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Resistor Color Codes Cheat Sheet (DRAFT) by [deleted]

How to read the color bands on a resistor

This is a draft cheat sheet. It is a work in progress and is not finished yet.

Introd­uction - Resistor Color Codes

Resistors are devices that limit current flow and provide a voltage drop in electrical circuits. Because carbon resistors are physically small, they are color-­coded to identify their resistance value in Ohms. The use of color bands on the body of a resistor is the most common system for indicating the value of a resistor. Color-­coding is standa­rdized by the Electronic Industries Associ­ation (EIA).

Use the Resistor Color Code Chart to understand how to use the color code system. When looking at the chart, note the illust­ration of three round resistors with numerous color code bands. The first resistor in the chart (with 4 bands) tells you the minimum inform­ation you can learn from a resistor. The next (a 5-band code) provides a little more inform­ation about the resistor. The third resistor (a 6-band) provides even more inform­ation. Each color band is associated with a numerical value.

Typical 4-band, 5-band and 6-band resistors

4-Band: Reading the resistor from left to right, the first two color bands represent signif­icant digits , the third band represents the decimal multip­lier, and the fourth band represents the tolerance.
5-Band: The first three color bands represent signif­icant digits, the fourth band represents the decimal multip­lier, and the fifth band represents the tolerance.
6-Band: The first three color bands represent signif­icant digits, the fourth band represents the decimal multip­lier, the fifth band represents the tolerance, and the sixth band represents the temper­ature coeffi­cient.

Defini­tions of color bands

The color of the multiplier band represents multiples of 10, or the placement of the decimal point. For example: ORANGE (3) represents 10 to the third power or 1,000. The tolerance indicates, in a percen­tage, how much a resistor can vary above or below its value. A gold band stands for +/- 5%, a silver band stands for +/- 10%, and if there is no fourth band it is assumed to be +/- 20%. For example: A 100-Ohm 5% resistor can vary from 95 to 105 Ohms and still be considered within the manufa­ctured tolerance. The temper­ature coeffi­cient band specifies the maximum change in resistance with change in temper­ature, measured in parts per million per degree Centigrade (ppm/°C).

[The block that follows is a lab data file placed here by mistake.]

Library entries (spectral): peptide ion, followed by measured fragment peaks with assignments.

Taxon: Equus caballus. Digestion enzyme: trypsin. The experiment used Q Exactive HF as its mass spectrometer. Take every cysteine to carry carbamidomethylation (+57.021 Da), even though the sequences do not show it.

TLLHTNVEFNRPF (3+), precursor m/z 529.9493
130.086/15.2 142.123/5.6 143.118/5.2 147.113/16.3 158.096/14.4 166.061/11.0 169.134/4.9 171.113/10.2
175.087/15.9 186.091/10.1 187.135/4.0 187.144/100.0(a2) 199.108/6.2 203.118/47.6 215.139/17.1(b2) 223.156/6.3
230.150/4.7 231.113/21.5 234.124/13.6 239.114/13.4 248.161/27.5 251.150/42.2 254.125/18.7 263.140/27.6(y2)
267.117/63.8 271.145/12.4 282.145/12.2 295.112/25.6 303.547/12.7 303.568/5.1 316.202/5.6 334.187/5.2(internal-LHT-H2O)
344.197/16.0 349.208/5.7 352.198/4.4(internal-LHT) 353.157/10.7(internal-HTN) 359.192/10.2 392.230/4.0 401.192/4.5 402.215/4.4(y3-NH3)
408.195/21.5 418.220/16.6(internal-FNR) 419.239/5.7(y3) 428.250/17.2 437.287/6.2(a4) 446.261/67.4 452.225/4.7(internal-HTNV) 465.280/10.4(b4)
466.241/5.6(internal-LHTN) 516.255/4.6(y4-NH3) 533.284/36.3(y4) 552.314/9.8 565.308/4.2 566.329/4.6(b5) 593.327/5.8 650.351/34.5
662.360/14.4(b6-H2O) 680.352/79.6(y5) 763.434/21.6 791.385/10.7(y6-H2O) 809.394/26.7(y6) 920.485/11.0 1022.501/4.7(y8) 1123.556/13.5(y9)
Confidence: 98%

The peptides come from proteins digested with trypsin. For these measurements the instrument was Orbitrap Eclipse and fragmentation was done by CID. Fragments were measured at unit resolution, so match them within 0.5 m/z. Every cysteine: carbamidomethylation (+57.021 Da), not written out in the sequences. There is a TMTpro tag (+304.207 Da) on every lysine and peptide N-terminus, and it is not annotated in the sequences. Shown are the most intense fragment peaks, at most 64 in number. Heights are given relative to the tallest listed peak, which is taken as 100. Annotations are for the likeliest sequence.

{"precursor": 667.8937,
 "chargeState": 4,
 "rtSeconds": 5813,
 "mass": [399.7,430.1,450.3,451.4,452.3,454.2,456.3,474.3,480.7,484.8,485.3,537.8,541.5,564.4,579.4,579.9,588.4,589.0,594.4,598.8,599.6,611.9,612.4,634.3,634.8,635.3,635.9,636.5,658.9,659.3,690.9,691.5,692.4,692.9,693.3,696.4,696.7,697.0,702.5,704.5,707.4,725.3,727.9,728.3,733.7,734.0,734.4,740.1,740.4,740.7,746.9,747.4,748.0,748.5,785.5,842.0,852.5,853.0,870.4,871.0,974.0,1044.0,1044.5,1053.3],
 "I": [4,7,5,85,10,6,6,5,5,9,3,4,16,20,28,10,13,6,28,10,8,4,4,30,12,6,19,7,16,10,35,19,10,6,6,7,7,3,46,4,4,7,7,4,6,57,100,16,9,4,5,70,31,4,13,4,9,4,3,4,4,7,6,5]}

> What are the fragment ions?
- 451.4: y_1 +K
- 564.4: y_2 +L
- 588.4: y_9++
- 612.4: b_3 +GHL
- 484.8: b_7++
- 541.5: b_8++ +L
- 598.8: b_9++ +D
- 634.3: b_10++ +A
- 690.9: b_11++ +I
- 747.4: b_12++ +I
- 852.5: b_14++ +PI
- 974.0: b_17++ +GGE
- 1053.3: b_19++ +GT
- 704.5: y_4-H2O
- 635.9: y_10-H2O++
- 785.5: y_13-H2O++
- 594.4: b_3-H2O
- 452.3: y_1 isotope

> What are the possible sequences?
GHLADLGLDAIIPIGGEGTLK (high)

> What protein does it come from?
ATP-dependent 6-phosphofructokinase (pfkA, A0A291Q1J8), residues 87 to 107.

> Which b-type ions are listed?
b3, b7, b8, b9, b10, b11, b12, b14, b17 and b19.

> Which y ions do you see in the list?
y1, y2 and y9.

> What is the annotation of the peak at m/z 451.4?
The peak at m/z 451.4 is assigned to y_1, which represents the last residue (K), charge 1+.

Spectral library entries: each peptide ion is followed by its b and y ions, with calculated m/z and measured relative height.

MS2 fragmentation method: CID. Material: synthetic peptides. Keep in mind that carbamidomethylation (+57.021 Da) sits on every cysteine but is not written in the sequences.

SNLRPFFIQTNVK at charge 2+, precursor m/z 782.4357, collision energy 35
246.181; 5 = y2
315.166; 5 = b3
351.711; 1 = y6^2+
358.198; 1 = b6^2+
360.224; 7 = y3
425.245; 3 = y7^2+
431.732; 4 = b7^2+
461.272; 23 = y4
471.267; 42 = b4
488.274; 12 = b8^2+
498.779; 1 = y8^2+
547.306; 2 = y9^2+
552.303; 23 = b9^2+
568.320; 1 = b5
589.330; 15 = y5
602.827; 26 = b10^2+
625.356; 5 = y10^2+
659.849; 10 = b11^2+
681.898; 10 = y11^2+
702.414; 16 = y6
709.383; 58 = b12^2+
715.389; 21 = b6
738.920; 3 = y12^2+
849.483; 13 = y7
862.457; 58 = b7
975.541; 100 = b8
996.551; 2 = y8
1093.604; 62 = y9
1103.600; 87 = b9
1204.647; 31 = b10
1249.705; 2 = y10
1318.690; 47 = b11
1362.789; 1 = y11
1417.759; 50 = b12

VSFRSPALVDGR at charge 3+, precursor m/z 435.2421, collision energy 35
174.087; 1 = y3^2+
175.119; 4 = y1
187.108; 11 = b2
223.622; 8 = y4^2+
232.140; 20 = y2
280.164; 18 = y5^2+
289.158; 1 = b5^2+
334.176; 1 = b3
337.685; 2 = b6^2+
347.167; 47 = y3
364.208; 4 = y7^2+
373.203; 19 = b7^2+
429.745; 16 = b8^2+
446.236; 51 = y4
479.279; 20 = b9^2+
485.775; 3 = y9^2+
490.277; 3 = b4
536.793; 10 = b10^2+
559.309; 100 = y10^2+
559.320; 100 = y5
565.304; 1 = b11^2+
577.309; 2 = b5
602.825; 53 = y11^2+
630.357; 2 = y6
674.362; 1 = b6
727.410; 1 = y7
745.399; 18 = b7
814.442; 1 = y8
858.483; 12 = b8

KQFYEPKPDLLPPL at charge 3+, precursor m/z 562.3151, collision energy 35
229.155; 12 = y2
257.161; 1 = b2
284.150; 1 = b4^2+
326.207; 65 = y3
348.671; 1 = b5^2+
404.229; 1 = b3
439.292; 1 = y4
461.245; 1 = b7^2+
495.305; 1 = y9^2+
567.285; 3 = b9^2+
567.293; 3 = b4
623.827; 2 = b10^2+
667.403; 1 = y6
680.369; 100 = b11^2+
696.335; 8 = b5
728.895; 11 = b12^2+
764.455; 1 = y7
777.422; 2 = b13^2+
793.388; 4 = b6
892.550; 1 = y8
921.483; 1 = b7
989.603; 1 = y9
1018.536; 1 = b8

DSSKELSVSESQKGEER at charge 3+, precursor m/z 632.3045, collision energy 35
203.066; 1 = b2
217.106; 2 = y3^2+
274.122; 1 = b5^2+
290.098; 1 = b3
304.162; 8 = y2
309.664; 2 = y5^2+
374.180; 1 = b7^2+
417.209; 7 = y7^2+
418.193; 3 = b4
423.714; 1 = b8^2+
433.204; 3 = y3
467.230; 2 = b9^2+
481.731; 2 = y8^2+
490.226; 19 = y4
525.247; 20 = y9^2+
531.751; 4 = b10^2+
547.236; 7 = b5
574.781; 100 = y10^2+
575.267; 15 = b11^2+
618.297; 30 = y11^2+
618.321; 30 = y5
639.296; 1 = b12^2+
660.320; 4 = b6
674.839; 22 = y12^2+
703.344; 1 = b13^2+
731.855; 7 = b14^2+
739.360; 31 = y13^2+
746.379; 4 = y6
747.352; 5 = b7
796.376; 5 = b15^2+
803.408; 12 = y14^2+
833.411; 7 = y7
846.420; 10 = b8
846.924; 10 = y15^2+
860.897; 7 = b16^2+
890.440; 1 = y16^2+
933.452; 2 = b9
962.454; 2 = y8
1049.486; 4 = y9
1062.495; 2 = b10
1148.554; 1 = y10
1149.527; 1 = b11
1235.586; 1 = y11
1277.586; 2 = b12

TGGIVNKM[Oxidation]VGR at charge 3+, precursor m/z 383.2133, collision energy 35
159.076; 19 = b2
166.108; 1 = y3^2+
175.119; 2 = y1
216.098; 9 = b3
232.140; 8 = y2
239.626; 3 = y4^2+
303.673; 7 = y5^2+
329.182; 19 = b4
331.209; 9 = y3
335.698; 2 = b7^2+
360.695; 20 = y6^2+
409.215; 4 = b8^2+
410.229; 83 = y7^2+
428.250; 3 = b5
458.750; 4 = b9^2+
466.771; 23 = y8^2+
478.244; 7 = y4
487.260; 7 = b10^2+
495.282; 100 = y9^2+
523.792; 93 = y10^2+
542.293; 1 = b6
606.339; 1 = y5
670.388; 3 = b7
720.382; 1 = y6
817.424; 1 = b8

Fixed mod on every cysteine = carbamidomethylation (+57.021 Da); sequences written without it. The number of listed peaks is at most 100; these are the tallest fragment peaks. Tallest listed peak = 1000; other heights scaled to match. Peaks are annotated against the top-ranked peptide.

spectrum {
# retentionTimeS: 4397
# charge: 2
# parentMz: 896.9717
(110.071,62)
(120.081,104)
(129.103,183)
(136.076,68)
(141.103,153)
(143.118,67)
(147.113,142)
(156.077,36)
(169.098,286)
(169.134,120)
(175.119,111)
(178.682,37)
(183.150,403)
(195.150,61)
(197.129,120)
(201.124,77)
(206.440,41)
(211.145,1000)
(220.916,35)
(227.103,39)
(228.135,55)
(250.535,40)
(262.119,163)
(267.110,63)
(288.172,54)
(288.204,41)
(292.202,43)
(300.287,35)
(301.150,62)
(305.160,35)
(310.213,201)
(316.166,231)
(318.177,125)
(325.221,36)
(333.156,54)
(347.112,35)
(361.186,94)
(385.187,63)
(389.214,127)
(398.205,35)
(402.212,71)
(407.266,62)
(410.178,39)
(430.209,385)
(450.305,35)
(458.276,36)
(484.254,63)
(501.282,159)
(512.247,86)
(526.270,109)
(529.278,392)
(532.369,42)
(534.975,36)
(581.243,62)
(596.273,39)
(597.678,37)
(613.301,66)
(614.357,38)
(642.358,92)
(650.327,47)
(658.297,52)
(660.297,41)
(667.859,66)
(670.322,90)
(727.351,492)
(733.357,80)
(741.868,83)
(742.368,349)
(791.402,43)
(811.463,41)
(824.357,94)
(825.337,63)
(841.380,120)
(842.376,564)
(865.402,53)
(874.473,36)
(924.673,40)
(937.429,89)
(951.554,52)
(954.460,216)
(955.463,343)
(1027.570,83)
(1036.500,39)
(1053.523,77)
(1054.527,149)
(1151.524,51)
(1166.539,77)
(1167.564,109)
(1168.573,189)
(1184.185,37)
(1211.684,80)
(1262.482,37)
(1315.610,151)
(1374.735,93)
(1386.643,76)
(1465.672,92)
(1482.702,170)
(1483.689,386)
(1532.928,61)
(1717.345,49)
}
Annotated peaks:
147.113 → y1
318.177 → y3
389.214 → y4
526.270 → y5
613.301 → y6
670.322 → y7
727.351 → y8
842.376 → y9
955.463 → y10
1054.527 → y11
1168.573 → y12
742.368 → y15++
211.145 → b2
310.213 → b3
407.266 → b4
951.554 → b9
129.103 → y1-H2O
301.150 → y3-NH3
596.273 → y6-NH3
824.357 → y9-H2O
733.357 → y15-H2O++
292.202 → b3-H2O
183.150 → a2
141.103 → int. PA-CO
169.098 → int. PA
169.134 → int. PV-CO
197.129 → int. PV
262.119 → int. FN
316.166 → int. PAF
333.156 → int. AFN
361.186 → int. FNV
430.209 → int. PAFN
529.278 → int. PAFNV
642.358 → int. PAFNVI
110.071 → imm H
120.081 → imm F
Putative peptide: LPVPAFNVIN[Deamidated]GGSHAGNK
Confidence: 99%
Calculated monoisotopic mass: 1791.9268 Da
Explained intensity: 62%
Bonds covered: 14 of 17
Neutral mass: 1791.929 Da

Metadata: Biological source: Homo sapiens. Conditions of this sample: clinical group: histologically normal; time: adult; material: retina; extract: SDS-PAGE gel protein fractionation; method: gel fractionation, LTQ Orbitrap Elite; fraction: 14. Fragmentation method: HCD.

Resistor Band and Meaning

Example (from chart)

1. Look at the first resistor on the chart. In this case, the first color band is BROWN. Following the line down the chart you can see that BROWN represents the number 1. This becomes our first signif­icant digit.

2. Next, look at the second band and you will see it is BLACK. Once again, follow the line down to the bar scale; it holds a value of 0, our second signif­icant digit.

3. Next, look at the third band, the multip­lier, and you will see it is ORANGE. Once again, follow the line down to the bar scale; it holds a value of 3. This represents 3 multiples of 10 or 1000. With this inform­ation, the resistance is determined by taking the first two digits, 1 and 0 (10) and multip­lying by 1,000. Example: 10 X 1000 = 10,000 or 10,000 Ohms.

4. Using the chart, the fourth band (GOLD), indicates that this resistor has a tolerance of +/- 5%. Thus, the permis­sible range is: 10,000 X .05 = +/- 500 Ohms, or 9,500 to 10,500 Ohms.